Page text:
Prince George's County Public School Board holds a special meeting in Upper Marlboro on Dec. 19 to review recommendations from a state audit on grade changes for high school seniors. (William J. Ford/The Washington Informer)
**FILE** Prince George's County Public School Board holds a special meeting in Upper Marlboro on Dec. 19 to review recommendations from a state audit on grade changes for high school seniors. (William J. Ford/The Washington Informer)

The highly anticipated state legislation to revamp the Prince George’s County School Board will be discussed Thursday afternoon in Annapolis.

Members of the House Ways and Means Committee will review a proposal on whether to change the structure and governance of the school board.

Critics of the board’s current hybrid structure — four appointed and 10 elected — argue it doesn’t hold the board accountable and allows the school system CEO Kevin Maxwell to manage without stronger oversight.

Other proposed changes include making the panel an all-elected board, allowing members to select the board chair and vice chair and choose a chief executive officer, also known as the superintendent, and shrinking the current 14-member board to 10.

The legislation basically strips the power of the county executive to appoint three members to the board and another by the county council.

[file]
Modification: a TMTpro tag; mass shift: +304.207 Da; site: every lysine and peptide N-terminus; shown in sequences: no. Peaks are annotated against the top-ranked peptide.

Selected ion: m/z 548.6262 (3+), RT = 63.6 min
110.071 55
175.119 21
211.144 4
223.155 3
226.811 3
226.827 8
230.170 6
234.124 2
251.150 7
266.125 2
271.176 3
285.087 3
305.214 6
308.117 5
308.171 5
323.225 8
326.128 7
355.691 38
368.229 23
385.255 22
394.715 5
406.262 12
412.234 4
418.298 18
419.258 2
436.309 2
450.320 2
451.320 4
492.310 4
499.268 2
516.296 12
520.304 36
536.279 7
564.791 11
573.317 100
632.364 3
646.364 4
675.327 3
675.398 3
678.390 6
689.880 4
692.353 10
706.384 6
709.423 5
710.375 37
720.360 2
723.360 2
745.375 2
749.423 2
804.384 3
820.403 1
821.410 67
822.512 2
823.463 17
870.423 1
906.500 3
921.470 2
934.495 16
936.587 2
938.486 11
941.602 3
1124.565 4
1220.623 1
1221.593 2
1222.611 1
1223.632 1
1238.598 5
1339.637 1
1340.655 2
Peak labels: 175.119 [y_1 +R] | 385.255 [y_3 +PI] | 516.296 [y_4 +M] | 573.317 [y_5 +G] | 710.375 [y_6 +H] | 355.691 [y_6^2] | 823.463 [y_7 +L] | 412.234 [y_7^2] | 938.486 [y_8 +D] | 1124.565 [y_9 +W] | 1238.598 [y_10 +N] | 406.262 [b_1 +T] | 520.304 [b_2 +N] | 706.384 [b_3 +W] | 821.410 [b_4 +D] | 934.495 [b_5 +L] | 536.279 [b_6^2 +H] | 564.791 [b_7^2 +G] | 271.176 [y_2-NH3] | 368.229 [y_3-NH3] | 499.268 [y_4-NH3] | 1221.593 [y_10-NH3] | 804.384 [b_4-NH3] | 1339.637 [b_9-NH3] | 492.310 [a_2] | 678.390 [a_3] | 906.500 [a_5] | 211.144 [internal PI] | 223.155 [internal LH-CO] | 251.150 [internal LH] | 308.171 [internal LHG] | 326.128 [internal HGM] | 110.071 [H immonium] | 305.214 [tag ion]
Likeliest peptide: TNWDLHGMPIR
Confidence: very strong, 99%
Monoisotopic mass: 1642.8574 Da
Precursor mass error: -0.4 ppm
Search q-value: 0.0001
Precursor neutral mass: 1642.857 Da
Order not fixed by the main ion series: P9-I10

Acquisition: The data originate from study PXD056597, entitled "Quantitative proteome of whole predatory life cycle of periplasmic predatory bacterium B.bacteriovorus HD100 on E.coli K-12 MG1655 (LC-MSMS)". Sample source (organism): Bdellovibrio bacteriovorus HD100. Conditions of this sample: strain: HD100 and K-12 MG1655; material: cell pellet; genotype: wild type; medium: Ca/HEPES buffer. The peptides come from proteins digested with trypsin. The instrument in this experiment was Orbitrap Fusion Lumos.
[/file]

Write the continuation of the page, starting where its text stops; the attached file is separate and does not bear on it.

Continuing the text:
Delegate Darryl Barnes (D-District 25) of Upper Marlboro organized an online survey last month that drew slightly more than 1,200 respondents to answer four questions.

A breakdown of the results:

• Would you like to see an all elected school board? – 84 percent yes, 16 percent no

• Do you think that the county executive should have the authority to appoint the school board chair and vice chair? – 10 percent yes, 90 percent no

• Should the county executive have the authority to appoint the superintendent? – 24 percent yes, 76 percent no

• Should the members of the school board have the authority to select the chair, vice chair and hire the superintendent? – 67 percent yes, 33 percent no

“Before we hear governance bills, I want to do my homework,” Barnes said. “I want to hear what the public is saying and then get an opportunity to hear both sides of the story.”

If state lawmakers approve the law as written, it would go into effect June 1 and the four appointed members would be terminated the next day.

Coverage for the Washington Informer includes Prince George’s County government, school system and some state of Maryland government. Received an award in 2019 from the D.C. Chapter of the Society of...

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